The European Council has finally approved the Digital Markets Act, which introduces new rules for a fair and competitive digital sector.
The Digital Markets Act ensures a level playing field in the digital arena, establishing clear rights and rules for large online platforms ("gatekeepers") and ensuring that none of them abuse their position. The regulation of the digital market at the EU level will create a fair and competitive digital environment, allowing businesses and consumers to benefit from digital opportunities.
The Digital Markets Act defines new rules for large online platforms ("gatekeeper"), that now must:
- ensure that cancelling a subscription to basic platform services is as simple as subscribing;
- ensure that the basic functionalities of instant messaging services are interoperable, allowing users to exchange messages, send voice messages or files through messaging applications;
- give commercial users access to their marketing or advertising performance data on the platform;
- inform the European Commission of the acquisitions and mergers they have carried out.
They will also no longer be able to:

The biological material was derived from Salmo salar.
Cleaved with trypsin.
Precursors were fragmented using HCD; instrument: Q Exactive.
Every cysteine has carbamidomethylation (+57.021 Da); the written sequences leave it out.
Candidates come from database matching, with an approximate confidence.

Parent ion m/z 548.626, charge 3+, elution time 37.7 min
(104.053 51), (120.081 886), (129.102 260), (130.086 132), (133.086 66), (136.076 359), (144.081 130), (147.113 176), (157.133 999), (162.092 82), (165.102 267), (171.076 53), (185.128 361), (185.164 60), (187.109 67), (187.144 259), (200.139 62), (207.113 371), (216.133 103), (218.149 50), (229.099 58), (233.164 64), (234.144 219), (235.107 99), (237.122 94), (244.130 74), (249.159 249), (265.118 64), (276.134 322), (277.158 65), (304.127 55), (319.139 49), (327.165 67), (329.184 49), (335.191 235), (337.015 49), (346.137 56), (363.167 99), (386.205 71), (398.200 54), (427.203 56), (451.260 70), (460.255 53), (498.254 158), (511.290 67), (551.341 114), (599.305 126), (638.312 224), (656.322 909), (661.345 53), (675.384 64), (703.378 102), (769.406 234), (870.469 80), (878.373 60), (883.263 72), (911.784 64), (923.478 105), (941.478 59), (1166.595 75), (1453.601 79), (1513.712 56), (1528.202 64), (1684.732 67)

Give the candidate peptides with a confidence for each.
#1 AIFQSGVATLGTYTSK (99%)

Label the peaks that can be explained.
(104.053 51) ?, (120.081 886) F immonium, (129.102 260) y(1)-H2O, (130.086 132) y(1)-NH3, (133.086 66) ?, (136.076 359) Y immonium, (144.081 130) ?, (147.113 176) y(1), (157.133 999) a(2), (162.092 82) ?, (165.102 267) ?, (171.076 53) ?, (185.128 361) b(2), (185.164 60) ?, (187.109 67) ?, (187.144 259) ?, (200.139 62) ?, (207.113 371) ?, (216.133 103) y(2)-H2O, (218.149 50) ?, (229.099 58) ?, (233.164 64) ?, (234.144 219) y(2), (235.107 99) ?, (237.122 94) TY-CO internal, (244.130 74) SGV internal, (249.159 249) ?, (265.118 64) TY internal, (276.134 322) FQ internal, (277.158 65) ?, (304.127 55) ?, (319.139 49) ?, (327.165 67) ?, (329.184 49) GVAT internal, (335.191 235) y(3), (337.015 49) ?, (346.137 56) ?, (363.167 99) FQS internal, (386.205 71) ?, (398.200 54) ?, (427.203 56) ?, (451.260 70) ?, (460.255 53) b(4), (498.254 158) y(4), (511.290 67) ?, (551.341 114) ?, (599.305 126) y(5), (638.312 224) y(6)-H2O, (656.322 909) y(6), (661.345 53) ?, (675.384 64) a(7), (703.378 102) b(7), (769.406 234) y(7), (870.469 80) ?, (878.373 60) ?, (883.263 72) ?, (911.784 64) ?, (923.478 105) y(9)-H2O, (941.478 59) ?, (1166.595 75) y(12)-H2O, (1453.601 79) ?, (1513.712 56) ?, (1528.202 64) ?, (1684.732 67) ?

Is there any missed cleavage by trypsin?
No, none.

- classify its products or services more favourably than those of other market participants (self-planning);
- pre-install certain applications or software or prevent users from easily uninstalling such applications or software;
- impose the installation of the most important software (such as web browsers) by default to the installation of the operating system;
- prevent developers from using third-party payment platforms to sell applications;
- re-use, for the purpose of another service, personal data collected during a service.
If a large online platform is identified as gatekeeper, it will have to comply with the rules of the law on digital markets within six months.
If a gatekeeper violates the rules of the Digital Markets Act, it risks a fine of up to 10% of its total worldwide turnover. In the event of a repeat infringement, a fine of up to 20% of worldwide turnover may be imposed.
If a gatekeeper systematically fails to comply with the Digital Markets Act, that is to say if it breaches the rules at least three times over a period of eight years, the European Commission may initiate a market investigation and if necessary, impose behavioural or structural remedies.